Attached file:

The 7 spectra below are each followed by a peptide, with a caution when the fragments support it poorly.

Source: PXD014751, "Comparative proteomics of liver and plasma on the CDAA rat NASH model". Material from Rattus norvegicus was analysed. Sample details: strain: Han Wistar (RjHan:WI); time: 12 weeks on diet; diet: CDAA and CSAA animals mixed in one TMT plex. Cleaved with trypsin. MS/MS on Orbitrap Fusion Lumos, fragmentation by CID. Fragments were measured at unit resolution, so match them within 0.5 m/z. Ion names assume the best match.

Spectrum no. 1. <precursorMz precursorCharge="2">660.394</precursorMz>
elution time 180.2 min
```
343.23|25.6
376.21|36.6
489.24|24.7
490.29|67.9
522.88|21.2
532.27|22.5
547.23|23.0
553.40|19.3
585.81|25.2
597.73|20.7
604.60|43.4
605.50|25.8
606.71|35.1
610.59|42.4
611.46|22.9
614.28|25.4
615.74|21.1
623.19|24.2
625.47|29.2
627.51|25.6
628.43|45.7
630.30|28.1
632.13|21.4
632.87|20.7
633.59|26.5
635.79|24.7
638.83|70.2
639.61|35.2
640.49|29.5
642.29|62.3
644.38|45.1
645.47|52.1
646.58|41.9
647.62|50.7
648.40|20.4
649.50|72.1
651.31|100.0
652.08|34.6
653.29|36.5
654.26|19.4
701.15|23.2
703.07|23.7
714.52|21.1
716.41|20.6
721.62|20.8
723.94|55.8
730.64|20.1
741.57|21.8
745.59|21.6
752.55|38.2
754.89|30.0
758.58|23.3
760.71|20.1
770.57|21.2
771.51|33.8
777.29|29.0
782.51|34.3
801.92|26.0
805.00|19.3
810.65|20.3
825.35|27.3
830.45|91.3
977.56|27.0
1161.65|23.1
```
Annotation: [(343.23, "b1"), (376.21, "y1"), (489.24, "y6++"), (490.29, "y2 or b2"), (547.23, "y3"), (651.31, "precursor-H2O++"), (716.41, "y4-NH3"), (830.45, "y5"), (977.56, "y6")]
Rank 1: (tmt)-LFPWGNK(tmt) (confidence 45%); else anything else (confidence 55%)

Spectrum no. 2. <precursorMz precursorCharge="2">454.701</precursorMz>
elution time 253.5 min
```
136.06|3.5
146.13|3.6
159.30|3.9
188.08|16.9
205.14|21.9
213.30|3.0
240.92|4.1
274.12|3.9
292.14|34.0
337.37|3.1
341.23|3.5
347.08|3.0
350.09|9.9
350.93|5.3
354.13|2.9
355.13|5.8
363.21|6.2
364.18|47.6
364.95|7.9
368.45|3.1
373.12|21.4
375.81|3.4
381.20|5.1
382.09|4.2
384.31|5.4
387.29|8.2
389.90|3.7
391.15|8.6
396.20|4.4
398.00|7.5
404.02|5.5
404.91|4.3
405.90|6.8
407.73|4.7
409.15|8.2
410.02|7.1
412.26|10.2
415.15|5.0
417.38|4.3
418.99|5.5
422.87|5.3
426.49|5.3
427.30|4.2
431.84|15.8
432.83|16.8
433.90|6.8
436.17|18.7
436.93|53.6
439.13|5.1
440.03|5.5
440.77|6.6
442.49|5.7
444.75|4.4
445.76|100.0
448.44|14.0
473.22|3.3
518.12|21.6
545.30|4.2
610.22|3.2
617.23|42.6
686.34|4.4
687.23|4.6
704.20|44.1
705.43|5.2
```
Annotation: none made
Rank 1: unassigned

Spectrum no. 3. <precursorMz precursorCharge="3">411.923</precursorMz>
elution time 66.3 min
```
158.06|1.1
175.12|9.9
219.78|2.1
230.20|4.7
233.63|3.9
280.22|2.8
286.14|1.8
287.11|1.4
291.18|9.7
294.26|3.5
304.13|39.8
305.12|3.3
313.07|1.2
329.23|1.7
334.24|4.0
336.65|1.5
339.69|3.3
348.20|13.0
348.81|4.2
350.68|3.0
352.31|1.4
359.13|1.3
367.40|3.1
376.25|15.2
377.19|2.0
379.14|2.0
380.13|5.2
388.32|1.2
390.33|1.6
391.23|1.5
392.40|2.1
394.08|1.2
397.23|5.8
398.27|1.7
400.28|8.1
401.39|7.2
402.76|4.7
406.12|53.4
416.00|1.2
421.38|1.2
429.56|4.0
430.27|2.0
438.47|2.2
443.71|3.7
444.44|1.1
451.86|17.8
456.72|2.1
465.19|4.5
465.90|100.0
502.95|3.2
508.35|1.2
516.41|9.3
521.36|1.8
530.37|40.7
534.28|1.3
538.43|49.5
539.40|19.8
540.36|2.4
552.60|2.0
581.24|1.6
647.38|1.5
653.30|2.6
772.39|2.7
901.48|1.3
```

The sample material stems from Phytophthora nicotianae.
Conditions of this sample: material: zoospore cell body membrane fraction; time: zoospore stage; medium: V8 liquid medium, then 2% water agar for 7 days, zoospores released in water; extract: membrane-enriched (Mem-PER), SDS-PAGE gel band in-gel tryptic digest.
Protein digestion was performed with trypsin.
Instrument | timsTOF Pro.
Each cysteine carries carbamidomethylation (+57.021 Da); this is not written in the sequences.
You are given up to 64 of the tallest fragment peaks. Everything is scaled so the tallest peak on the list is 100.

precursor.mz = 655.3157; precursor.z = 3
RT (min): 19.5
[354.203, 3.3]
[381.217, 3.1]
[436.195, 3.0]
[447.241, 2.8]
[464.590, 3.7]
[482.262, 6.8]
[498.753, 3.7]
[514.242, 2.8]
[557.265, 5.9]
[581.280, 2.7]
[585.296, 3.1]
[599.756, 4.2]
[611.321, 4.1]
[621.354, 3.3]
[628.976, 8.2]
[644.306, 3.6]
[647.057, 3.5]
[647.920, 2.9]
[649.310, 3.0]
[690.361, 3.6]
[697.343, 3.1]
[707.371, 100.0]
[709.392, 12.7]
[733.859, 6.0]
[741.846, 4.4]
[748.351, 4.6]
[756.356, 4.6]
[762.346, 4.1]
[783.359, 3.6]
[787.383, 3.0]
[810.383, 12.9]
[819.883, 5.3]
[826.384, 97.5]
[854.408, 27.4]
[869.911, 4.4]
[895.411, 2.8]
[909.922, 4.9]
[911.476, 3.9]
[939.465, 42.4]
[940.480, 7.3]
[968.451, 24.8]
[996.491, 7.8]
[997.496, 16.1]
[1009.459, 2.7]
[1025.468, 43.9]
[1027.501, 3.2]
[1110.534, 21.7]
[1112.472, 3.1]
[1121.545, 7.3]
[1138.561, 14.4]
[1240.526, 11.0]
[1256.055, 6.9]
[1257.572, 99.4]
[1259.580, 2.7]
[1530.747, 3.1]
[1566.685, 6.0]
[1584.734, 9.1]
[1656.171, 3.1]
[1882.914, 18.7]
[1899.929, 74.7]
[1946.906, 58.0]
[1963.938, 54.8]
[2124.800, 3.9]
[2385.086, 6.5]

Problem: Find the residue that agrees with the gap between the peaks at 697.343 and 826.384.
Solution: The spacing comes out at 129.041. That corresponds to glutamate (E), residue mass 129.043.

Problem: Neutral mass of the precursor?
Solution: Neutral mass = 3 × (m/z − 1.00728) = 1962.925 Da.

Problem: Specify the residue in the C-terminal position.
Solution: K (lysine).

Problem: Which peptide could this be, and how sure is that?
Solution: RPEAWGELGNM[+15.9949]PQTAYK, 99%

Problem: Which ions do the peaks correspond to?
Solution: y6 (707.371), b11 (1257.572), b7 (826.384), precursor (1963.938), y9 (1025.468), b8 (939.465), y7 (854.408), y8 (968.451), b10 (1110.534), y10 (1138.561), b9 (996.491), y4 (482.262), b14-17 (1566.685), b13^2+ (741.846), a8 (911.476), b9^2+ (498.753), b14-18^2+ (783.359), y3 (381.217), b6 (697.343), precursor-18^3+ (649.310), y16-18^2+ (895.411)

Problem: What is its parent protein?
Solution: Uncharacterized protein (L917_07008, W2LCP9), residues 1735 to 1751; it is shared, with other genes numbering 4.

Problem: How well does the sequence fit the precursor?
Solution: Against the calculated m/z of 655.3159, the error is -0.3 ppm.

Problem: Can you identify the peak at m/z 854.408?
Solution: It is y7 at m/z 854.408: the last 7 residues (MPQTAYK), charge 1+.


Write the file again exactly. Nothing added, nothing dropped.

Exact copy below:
The 7 spectra below are each followed by a peptide, with a caution when the fragments support it poorly.

Source: PXD014751, "Comparative proteomics of liver and plasma on the CDAA rat NASH model". Material from Rattus norvegicus was analysed. Sample details: strain: Han Wistar (RjHan:WI); time: 12 weeks on diet; diet: CDAA and CSAA animals mixed in one TMT plex. Cleaved with trypsin. MS/MS on Orbitrap Fusion Lumos, fragmentation by CID. Fragments were measured at unit resolution, so match them within 0.5 m/z. Ion names assume the best match.

Spectrum no. 1. <precursorMz precursorCharge="2">660.394</precursorMz>
elution time 180.2 min
```
343.23|25.6
376.21|36.6
489.24|24.7
490.29|67.9
522.88|21.2
532.27|22.5
547.23|23.0
553.40|19.3
585.81|25.2
597.73|20.7
604.60|43.4
605.50|25.8
606.71|35.1
610.59|42.4
611.46|22.9
614.28|25.4
615.74|21.1
623.19|24.2
625.47|29.2
627.51|25.6
628.43|45.7
630.30|28.1
632.13|21.4
632.87|20.7
633.59|26.5
635.79|24.7
638.83|70.2
639.61|35.2
640.49|29.5
642.29|62.3
644.38|45.1
645.47|52.1
646.58|41.9
647.62|50.7
648.40|20.4
649.50|72.1
651.31|100.0
652.08|34.6
653.29|36.5
654.26|19.4
701.15|23.2
703.07|23.7
714.52|21.1
716.41|20.6
721.62|20.8
723.94|55.8
730.64|20.1
741.57|21.8
745.59|21.6
752.55|38.2
754.89|30.0
758.58|23.3
760.71|20.1
770.57|21.2
771.51|33.8
777.29|29.0
782.51|34.3
801.92|26.0
805.00|19.3
810.65|20.3
825.35|27.3
830.45|91.3
977.56|27.0
1161.65|23.1
```
Annotation: [(343.23, "b1"), (376.21, "y1"), (489.24, "y6++"), (490.29, "y2 or b2"), (547.23, "y3"), (651.31, "precursor-H2O++"), (716.41, "y4-NH3"), (830.45, "y5"), (977.56, "y6")]
Rank 1: (tmt)-LFPWGNK(tmt) (confidence 45%); else anything else (confidence 55%)

Spectrum no. 2. <precursorMz precursorCharge="2">454.701</precursorMz>
elution time 253.5 min
```
136.06|3.5
146.13|3.6
159.30|3.9
188.08|16.9
205.14|21.9
213.30|3.0
240.92|4.1
274.12|3.9
292.14|34.0
337.37|3.1
341.23|3.5
347.08|3.0
350.09|9.9
350.93|5.3
354.13|2.9
355.13|5.8
363.21|6.2
364.18|47.6
364.95|7.9
368.45|3.1
373.12|21.4
375.81|3.4
381.20|5.1
382.09|4.2
384.31|5.4
387.29|8.2
389.90|3.7
391.15|8.6
396.20|4.4
398.00|7.5
404.02|5.5
404.91|4.3
405.90|6.8
407.73|4.7
409.15|8.2
410.02|7.1
412.26|10.2
415.15|5.0
417.38|4.3
418.99|5.5
422.87|5.3
426.49|5.3
427.30|4.2
431.84|15.8
432.83|16.8
433.90|6.8
436.17|18.7
436.93|53.6
439.13|5.1
440.03|5.5
440.77|6.6
442.49|5.7
444.75|4.4
445.76|100.0
448.44|14.0
473.22|3.3
518.12|21.6
545.30|4.2
610.22|3.2
617.23|42.6
686.34|4.4
687.23|4.6
704.20|44.1
705.43|5.2
```
Annotation: none made
Rank 1: unassigned

Spectrum no. 3. <precursorMz precursorCharge="3">411.923</precursorMz>
elution time 66.3 min
```
158.06|1.1
175.12|9.9
219.78|2.1
230.20|4.7
233.63|3.9
280.22|2.8
286.14|1.8
287.11|1.4
291.18|9.7
294.26|3.5
304.13|39.8
305.12|3.3
313.07|1.2
329.23|1.7
334.24|4.0
336.65|1.5
339.69|3.3
348.20|13.0
348.81|4.2
350.68|3.0
352.31|1.4
359.13|1.3
367.40|3.1
376.25|15.2
377.19|2.0
379.14|2.0
380.13|5.2
388.32|1.2
390.33|1.6
391.23|1.5
392.40|2.1
394.08|1.2
397.23|5.8
398.27|1.7
400.28|8.1
401.39|7.2
402.76|4.7
406.12|53.4
416.00|1.2
421.38|1.2
429.56|4.0
430.27|2.0
438.47|2.2
443.71|3.7
444.44|1.1
451.86|17.8
456.72|2.1
465.19|4.5
465.90|100.0
502.95|3.2
508.35|1.2
516.41|9.3
521.36|1.8
530.37|40.7
534.28|1.3
538.43|49.5
539.40|19.8
540.36|2.4
552.60|2.0
581.24|1.6
647.38|1.5
653.30|2.6
772.39|2.7
901.48|1.3
```

The sample material stems from Phytophthora nicotianae.
Conditions of this sample: material: zoospore cell body membrane fraction; time: zoospore stage; medium: V8 liquid medium, then 2% water agar for 7 days, zoospores released in water; extract: membrane-enriched (Mem-PER), SDS-PAGE gel band in-gel tryptic digest.
Protein digestion was performed with trypsin.
Instrument | timsTOF Pro.
Each cysteine carries carbamidomethylation (+57.021 Da); this is not written in the sequences.
You are given up to 64 of the tallest fragment peaks. Everything is scaled so the tallest peak on the list is 100.

precursor.mz = 655.3157; precursor.z = 3
RT (min): 19.5
[354.203, 3.3]
[381.217, 3.1]
[436.195, 3.0]
[447.241, 2.8]
[464.590, 3.7]
[482.262, 6.8]
[498.753, 3.7]
[514.242, 2.8]
[557.265, 5.9]
[581.280, 2.7]
[585.296, 3.1]
[599.756, 4.2]
[611.321, 4.1]
[621.354, 3.3]
[628.976, 8.2]
[644.306, 3.6]
[647.057, 3.5]
[647.920, 2.9]
[649.310, 3.0]
[690.361, 3.6]
[697.343, 3.1]
[707.371, 100.0]
[709.392, 12.7]
[733.859, 6.0]
[741.846, 4.4]
[748.351, 4.6]
[756.356, 4.6]
[762.346, 4.1]
[783.359, 3.6]
[787.383, 3.0]
[810.383, 12.9]
[819.883, 5.3]
[826.384, 97.5]
[854.408, 27.4]
[869.911, 4.4]
[895.411, 2.8]
[909.922, 4.9]
[911.476, 3.9]
[939.465, 42.4]
[940.480, 7.3]
[968.451, 24.8]
[996.491, 7.8]
[997.496, 16.1]
[1009.459, 2.7]
[1025.468, 43.9]
[1027.501, 3.2]
[1110.534, 21.7]
[1112.472, 3.1]
[1121.545, 7.3]
[1138.561, 14.4]
[1240.526, 11.0]
[1256.055, 6.9]
[1257.572, 99.4]
[1259.580, 2.7]
[1530.747, 3.1]
[1566.685, 6.0]
[1584.734, 9.1]
[1656.171, 3.1]
[1882.914, 18.7]
[1899.929, 74.7]
[1946.906, 58.0]
[1963.938, 54.8]
[2124.800, 3.9]
[2385.086, 6.5]

Problem: Find the residue that agrees with the gap between the peaks at 697.343 and 826.384.
Solution: The spacing comes out at 129.041. That corresponds to glutamate (E), residue mass 129.043.

Problem: Neutral mass of the precursor?
Solution: Neutral mass = 3 × (m/z − 1.00728) = 1962.925 Da.

Problem: Specify the residue in the C-terminal position.
Solution: K (lysine).

Problem: Which peptide could this be, and how sure is that?
Solution: RPEAWGELGNM[+15.9949]PQTAYK, 99%

Problem: Which ions do the peaks correspond to?
Solution: y6 (707.371), b11 (1257.572), b7 (826.384), precursor (1963.938), y9 (1025.468), b8 (939.465), y7 (854.408), y8 (968.451), b10 (1110.534), y10 (1138.561), b9 (996.491), y4 (482.262), b14-17 (1566.685), b13^2+ (741.846), a8 (911.476), b9^2+ (498.753), b14-18^2+ (783.359), y3 (381.217), b6 (697.343), precursor-18^3+ (649.310), y16-18^2+ (895.411)

Problem: What is its parent protein?
Solution: Uncharacterized protein (L917_07008, W2LCP9), residues 1735 to 1751; it is shared, with other genes numbering 4.

Problem: How well does the sequence fit the precursor?
Solution: Against the calculated m/z of 655.3159, the error is -0.3 ppm.

Problem: Can you identify the peak at m/z 854.408?
Solution: It is y7 at m/z 854.408: the last 7 residues (MPQTAYK), charge 1+.